Reflecting our integrated workforce strategy, we continued selective insourcing and hiring activities in 2021, primarily focusing on our Business Solutions Centers in China, India, Poland, Switzerland and the US, while reducing external resources.

    Refer to Appendix 7 to this report for more information about our employer ratings and recognition

 

Key to our talent management strategy is offering employees opportunities to build interesting careers. Our innovative digital Career Navigator platform, which now features short-term rotation opportunities, promotes internal mobility across teams, functions and business divisions. Employees can explore career paths, search for jobs and subject matter experts, and connect with colleagues while allowing our recruiters to more easily source internal talent. The tool also identifies potential competency gaps and recommends appropriate training. In 2021, Career Navigator helped 47,600 employees search for short-term job opportunities or find internal experts, discover possible career paths and match themselves to open roles. More than 160,000 skills have been added to our employee skills-sharing platform.

Our in-house UBS University plays a central role in helping employees build skills for use now, as well as capabilities for the future. Our offering includes line manager and leadership development, advisory and sales training, industry-leading certification for client advisors, data literacy, agile working, and health and well-being topics.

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Sustainability Report 2021 | What 

Throughout 2021, we continued to emphasize future skills development and new ways of working, for example, by helping employees develop digital and data literacy skills, and embrace agile methodologies.

We invested more than USD 71 million in training in 2021; altogether, our permanent employees completed more than 1,425,000 learning activities, including mandatory training on compliance, business and other topics. This is an average of more than two training days per employee.

Internal mobility remains a priority. In 2021, 38% of all our open roles were filled by internal candidates, 1,506 employees changed business divisions, and 331 changed regions. In addition, more than 80% of the positions at one level below the GEB were filled with internal candidates, underlining the strength of our internal talent bench.


Benefits that count

All employees have access to our competitive benefits, including offerings covering insurance, retirement and personal leave. Benefits are aligned with local markets, often going beyond legal requirements or market practice. We actively support flexible working arrangements, part-time roles, job sharing and partial retirement.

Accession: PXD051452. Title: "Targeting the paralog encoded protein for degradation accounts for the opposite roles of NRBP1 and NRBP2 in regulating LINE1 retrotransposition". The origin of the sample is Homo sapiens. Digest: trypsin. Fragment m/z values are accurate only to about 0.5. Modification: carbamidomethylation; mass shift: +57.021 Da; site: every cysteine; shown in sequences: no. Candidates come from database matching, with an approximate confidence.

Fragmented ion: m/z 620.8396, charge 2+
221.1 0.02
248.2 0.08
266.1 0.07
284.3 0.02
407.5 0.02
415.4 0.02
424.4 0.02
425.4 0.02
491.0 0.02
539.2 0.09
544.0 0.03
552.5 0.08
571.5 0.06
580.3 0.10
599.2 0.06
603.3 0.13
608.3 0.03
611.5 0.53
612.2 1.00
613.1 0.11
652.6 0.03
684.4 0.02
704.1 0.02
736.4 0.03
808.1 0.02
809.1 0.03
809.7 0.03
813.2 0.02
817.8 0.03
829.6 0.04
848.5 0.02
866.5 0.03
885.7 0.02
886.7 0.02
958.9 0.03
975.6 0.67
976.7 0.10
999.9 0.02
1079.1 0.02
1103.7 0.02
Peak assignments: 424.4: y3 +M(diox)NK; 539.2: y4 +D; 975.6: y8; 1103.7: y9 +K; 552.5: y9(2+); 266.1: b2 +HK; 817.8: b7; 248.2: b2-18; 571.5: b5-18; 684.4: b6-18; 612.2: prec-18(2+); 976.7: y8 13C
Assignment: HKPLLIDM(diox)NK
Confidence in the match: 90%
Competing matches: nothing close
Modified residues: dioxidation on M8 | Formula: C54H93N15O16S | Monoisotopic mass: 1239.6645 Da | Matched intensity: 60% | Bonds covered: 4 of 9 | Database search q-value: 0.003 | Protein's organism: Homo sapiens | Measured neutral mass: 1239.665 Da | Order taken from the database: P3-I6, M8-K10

A wide range of resources are available to help employees balance work and home-life demands. For example, our global Employee Assistance Programs offer support for various life challenges such as illness, conflict, bereavement, mental health issues, and caring for elderly family members. In Switzerland, this support is provided by our in-house social counseling unit. In 2021, our global workforce recorded an absentee rate of 1.8% of total scheduled days, according to the number of absences due to illness or accident recorded in our self-service HR tool.

Furthermore, should such circumstances arise, we have clear policies and processes for handling redundancies in all businesses and regions, and we offer redeployment and outplacement services to help employees find new roles. As an example, when restructurings in the Swiss labor market lead to job losses, we offer affected employees access to a COACH process that supports them in finding a new position within or outside UBS.

Health and well-being

The health and well-being of our workforce is very important to us. As we have expanded our support during the pandemic, we continue to see the benefits of our efforts.

We continued to provide an extended health and well-being offering to employees in 2021. This included a suite of programs, benefits and workplace resources, along with a curriculum featuring topics such as team building in a virtual setup, relieving stress and preventing burnout.

We also sponsored firm-wide activities such as a virtual fitness challenge and mental health initiatives, along with a specialized mindfulness app. Regular internal survey results highlight the positive impact of well-being initiatives on our employees across the firm. A health and well-being dashboard helps to identify and respond to trends early on.

 

34 


 

A spotlight on parental leave

At UBS, all new parents can take paid time off after the birth or adoption of a child. Our parental leave policies meet the legal standards in all locations and exceed them in most. For example, in Switzerland, new mothers are entitled to 180 or 210 calendar days of paid maternity leave, depending on years of service. New fathers can take up to 20 business days of paid paternity leave and then take unpaid leave or reduce their level of employment to 80% for one to six months. Our adoption leave has also been aligned closely with these guidelines.

In the US, eligible employees are provided up to twenty weeks of paid leave following the birth, adoption or foster care placement of a child. Upon returning to work, these employees may choose to work three days a week for two weeks while being paid at 100% before returning to a full workweek.